1 [Flourish. Enter CAESAR; ANTONY, for the course; CALPURNIA, PORTIA, DECIUS BRUTUS, CICERO, BRUTUS, CASSIUS, and CASCA; a great crowd following, among them a Soothsayer]
 
2 Caesar.
3       Calpurnia!
4 Casca.
5       Peace, ho! Caesar speaks.
6 Caesar.
7       Calpurnia!
8 Calpurnia.
9       Here, my lord.
10 Caesar.
11       Stand you directly in Antonius' way,
12       When he doth run his course. Antonius!
13 Antony.
14       Caesar, my lord?
15 Caesar.
16       Forget not, in your speed, Antonius,
17       To touch Calpurnia; for our elders say,
18       The barren, touched in this holy chase,
19       Shake off their sterile curse.
20 Antony.
21       I shall remember:
22       When Caesar says 'do this,' it is perform'd.
23 Caesar.
24       Set on; and leave no ceremony out.
 
25 Flourish
 
26 Soothsayer.
27       Caesar!
28 Caesar.
29       Ha! who calls?
30 Casca.
31       Bid every noise be still: peace yet again!
32 Caesar.
33       Who is it in the press that calls on me?
34       I hear a tongue, shriller than all the music,
35       Cry 'Caesar!' Speak; Caesar is turn'd to hear.
36 Soothsayer.
37       Beware the ides of March.
38 Caesar.
39       What man is that?
40 Brutus.
41       A soothsayer bids you beware the ides of March.
42 Caesar.
43       Set him before me; let me see his face.
44 Cassius.
45       Fellow, come from the throng; look upon Caesar.
46 Caesar.
47       What say'st thou to me now? speak once again.
48 Soothsayer.
49       Beware the ides of March.
50 Caesar.
51       He is a dreamer; let us leave him: pass.
 
52 Sennet. Exeunt all except BRUTUS and CASSIUS
 
53 Cassius.
54       Will you go see the order of the course?
55 Brutus.
56       Not I.
57 Cassius.
58       I pray you, do.
59 Brutus.
60       I am not gamesome: I do lack some part
61       Of that quick spirit that is in Antony.
62       Let me not hinder, Cassius, your desires;
63       I'll leave you.
64 Cassius.
65       Brutus, I do observe you now of late:
66       I have not from your eyes that gentleness
67       And show of love as I was wont to have:
68       You bear too stubborn and too strange a hand
69       Over your friend that loves you.
70 Brutus.
71       Cassius,
72       Be not deceived: if I have veil'd my look,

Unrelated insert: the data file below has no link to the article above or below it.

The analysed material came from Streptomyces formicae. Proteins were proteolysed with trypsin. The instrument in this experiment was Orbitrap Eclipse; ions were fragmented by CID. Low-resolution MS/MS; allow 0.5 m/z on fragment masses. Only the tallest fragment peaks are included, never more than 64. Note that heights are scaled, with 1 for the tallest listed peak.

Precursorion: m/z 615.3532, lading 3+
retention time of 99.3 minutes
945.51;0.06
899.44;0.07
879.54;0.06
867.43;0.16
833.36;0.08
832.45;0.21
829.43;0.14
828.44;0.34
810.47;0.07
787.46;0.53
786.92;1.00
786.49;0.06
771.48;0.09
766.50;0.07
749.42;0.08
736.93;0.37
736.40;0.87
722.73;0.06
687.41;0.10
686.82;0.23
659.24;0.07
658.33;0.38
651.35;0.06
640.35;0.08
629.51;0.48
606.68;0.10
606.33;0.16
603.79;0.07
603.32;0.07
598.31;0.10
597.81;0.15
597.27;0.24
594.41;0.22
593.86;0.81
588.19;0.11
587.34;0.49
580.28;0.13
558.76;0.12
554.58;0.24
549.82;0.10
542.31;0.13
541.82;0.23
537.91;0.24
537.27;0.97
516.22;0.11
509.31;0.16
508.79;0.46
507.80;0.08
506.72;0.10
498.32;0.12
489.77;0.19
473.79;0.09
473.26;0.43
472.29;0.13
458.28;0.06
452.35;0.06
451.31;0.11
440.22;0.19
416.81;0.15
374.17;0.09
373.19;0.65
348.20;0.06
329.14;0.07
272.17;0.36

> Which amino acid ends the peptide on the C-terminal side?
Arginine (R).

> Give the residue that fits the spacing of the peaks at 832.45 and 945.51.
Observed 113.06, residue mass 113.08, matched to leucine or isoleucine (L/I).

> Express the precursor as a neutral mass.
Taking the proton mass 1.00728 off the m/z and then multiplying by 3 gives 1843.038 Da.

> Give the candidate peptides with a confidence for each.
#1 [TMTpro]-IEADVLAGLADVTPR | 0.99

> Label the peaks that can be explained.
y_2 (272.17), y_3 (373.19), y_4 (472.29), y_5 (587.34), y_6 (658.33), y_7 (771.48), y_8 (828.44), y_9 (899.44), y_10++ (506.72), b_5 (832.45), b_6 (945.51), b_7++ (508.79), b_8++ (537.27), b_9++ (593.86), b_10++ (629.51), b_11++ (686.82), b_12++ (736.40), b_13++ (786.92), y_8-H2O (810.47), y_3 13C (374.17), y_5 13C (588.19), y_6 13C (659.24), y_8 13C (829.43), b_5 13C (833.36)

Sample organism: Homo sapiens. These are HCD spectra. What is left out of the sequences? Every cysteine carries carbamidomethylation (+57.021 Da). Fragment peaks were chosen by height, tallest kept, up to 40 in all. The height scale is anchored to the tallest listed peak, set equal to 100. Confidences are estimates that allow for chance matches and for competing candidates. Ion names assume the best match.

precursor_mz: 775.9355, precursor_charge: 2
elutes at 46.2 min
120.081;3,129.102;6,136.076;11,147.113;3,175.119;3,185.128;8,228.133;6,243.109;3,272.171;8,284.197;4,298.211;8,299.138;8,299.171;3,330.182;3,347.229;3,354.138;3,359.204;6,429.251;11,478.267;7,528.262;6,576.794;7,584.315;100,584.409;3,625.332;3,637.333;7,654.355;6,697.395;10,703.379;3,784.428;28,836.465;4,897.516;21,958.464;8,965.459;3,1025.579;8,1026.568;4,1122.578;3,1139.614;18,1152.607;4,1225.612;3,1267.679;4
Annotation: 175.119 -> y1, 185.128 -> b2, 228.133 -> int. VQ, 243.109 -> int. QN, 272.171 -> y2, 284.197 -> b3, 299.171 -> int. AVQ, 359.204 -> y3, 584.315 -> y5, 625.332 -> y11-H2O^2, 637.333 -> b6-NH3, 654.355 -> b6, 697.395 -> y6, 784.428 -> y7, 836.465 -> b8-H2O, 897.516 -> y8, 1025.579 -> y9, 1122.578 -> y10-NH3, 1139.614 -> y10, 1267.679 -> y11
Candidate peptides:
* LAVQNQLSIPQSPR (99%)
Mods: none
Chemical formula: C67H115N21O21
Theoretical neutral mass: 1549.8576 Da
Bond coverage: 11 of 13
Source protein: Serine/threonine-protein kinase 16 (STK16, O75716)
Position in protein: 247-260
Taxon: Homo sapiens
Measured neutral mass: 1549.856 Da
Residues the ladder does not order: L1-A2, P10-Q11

73       I turn the trouble of my countenance
74       Merely upon myself. Vexed I am
75       Of late with passions of some difference,
76       Conceptions only proper to myself,
77       Which give some soil perhaps to my behaviors;
78       But let not therefore my good friends be grieved
79       Among which number, Cassius, be you one
80       Nor construe any further my neglect,
81       Than that poor Brutus, with himself at war,
82       Forgets the shows of love to other men.
83 Cassius.
84       Then, Brutus, I have much mistook your passion;
85       By means whereof this breast of mine hath buried
86       Thoughts of great value, worthy cogitations.
87       Tell me, good Brutus, can you see your face?
88 Brutus.
89       No, Cassius; for the eye sees not itself,
90       But by reflection, by some other things.
91 Cassius.
92       'Tis just:
93       And it is very much lamented, Brutus,
94       That you have no such mirrors as will turn
95       Your hidden worthiness into your eye,
96       That you might see your shadow. I have heard,
97       Where many of the best respect in Rome,
98       Except immortal Caesar, speaking of Brutus
99       And groaning underneath this age's yoke,
100       Have wish'd that noble Brutus had his eyes.
101 Brutus.
102       Into what dangers would you lead me, Cassius,
103       That you would have me seek into myself
104       For that which is not in me?
105 Cassius.
106       Therefore, good Brutus, be prepared to hear:
107       And since you know you cannot see yourself
108       So well as by reflection, I, your glass,
109       Will modestly discover to yourself
110       That of yourself which you yet know not of.
111       And be not jealous on me, gentle Brutus:
112       Were I a common laugher, or did use
113       To stale with ordinary oaths my love
114       To every new protester; if you know
115       That I do fawn on men and hug them hard
116       And after scandal them, or if you know
117       That I profess myself in banqueting
118       To all the rout, then hold me dangerous.
 
119 Flourish, and shout
 
120 Brutus.
121       What means this shouting? I do fear, the people
122       Choose Caesar for their king.
123 Cassius.
124       Ay, do you fear it?